The University of Iowa

Tagged with "research"

10/8/2014

Law professor offers advice to Columbian officials

University of Iowa law Professor Mark Osiel was recently invited to Colombia by the Republic of Colombia and the Organization of Ibero-American States, an inter-governmental organization dedicated to promoting human rights in the Spanish- and Portuguese-speaking world. “Since this is my area of scholarship, I’m periodically invited to countries undergoing transitions from war to peace and from authoritarianism to democracy,” he said. “Their leaders and citizens, including victims’ organizations, ask me to explain the range of possibilities for what’s loosely called ‘transitional justice.’ ”
ashlee in Florence
10/2/2014

Study/Research abroad info session for undergrads will be Oct. 8

Undergraduate students interested in study or research abroad opportunities are invited to attend a special information session on Wednesday, Oct. 8, 2014, from 5-6 p.m. in C107 Pappajohn Business Building (PBB). Learn how to get real-world experience with hands-on research, build your resume or strengthen your grad school applications, and make the world your classroom by exploring less-traveled destinations.
Author 
10/1/2014

UI teaching assistant researching rare Lao language

“I study linguistics, and generally, we’re trying to figure out what’s possible, what’s impossible, and trying to understand why some things are impossible and never seen. And along with that, trying to understand what those limits can tell us about our brain, cognition, how we think, things like that.”
Dan Caplan
9/24/2014

Christiansen professorship is internationally focused

The University of Iowa College of Dentistry has created a new professorship that will focus on increasing the college’s connection with the international community. While various faculty positions with international priority do exist at the UI, officials said this position is the first on campus to work exclusively on the development of international components. Dan Caplan, the head of the UI Department of Preventive and Community Dentistry, will fill the Christiansen Professorship.
worldcanvass brazil
9/11/2014

Snapshot: Brazil the next WorldCanvass at FilmScene

At 5 p.m. on Tuesday, October 14, WorldCanvass will explore contemporary Brazil. Our immense neighbor to the south—comprising roughly the same land mass as the U.S.—is the world’s fifth largest country and seventh largest economy. Bursting with biodiversity and undergoing rapid development, Brazil faces a host of tough choices for both its people and the natural environment. Our discussion will reach beyond the brilliant beaches and soccer arenas to reflect on the multi-cultural legacy of Brazil’s complex past as seen in everything from its language to uniquely Brazilian artistic expressions to the political and social dynamics that are actively shaping the Brazil of the 21st century.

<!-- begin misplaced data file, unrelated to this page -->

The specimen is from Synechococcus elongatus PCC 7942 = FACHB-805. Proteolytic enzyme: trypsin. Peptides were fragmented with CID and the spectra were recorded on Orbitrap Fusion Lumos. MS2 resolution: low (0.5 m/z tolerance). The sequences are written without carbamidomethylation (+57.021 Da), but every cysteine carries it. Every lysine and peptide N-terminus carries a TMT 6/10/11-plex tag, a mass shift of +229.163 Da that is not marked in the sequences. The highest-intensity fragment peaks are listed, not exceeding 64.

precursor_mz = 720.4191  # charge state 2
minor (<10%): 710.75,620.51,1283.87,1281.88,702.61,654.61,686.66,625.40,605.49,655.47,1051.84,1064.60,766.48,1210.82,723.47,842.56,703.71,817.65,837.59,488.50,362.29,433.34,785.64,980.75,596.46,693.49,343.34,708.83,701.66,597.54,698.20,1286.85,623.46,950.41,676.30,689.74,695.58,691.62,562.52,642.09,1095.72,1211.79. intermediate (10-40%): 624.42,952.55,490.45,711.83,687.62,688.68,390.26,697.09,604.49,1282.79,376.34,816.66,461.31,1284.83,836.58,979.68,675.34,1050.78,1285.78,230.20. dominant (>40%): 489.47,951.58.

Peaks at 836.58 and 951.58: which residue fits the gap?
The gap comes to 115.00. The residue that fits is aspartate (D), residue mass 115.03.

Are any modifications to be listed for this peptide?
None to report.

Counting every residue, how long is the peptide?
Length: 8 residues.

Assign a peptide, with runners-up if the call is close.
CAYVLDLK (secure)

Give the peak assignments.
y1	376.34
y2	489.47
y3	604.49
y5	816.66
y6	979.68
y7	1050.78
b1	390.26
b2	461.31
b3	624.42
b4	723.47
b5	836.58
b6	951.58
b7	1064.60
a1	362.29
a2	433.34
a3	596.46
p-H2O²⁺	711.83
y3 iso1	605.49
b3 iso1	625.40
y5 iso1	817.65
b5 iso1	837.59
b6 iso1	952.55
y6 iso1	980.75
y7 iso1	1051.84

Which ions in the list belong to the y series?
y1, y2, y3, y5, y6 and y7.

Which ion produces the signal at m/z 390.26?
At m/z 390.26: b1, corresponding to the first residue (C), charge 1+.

Author 
girl sitting on a reindeer calf
7/14/2014

Reindeer husbandry in the land of Sámi

“I wonder if U.S. customs will let me bring one back?” This was the question that kept running through my mind as I stared with awe and googly eyes at the reindeer and their calves all morning. It was finally the moment I had been waiting for, to conduct research in Northern Sweden in a Sámi, reindeer herding community. When I received my first call to attend the tagging of the reindeer calves, I was both nervous and excited. My thoughts were racing. Would they accept me?
Author 
girl by troll statue
7/9/2014

Nature, summer sun, and fun in Scandinavia

It’s midnight in the north of Sweden, just below the Arctic Circle, and I can’t fall asleep. It’s not because I’m anxious or had one too many cups of coffee (which is often the case) but because the sun never sets! Most homes and hotels have blackout blinds or curtains, but my current home, a tent, doesn’t. I decided, after a few restless nights, that I should buy a sleep mask. In the end, I have to admit, camping in the beautiful nature that surrounds me is well worth the lackluster quality of sleep I’ve had.
Author 
Bernd Fritzsch
5/6/2014

Working to keep brains functioning past 100 years

Over the last 60 years, demographics on longevity have dramatically changed. The world now has a growing population that far exceeds in absolute and relative terms anything in human history. The United States alone will have more than 70 million people 65 years old or older by 2040. Not everyone benefits from such longevity, as disease can cripple the function of the brain leading to an altered state of mind.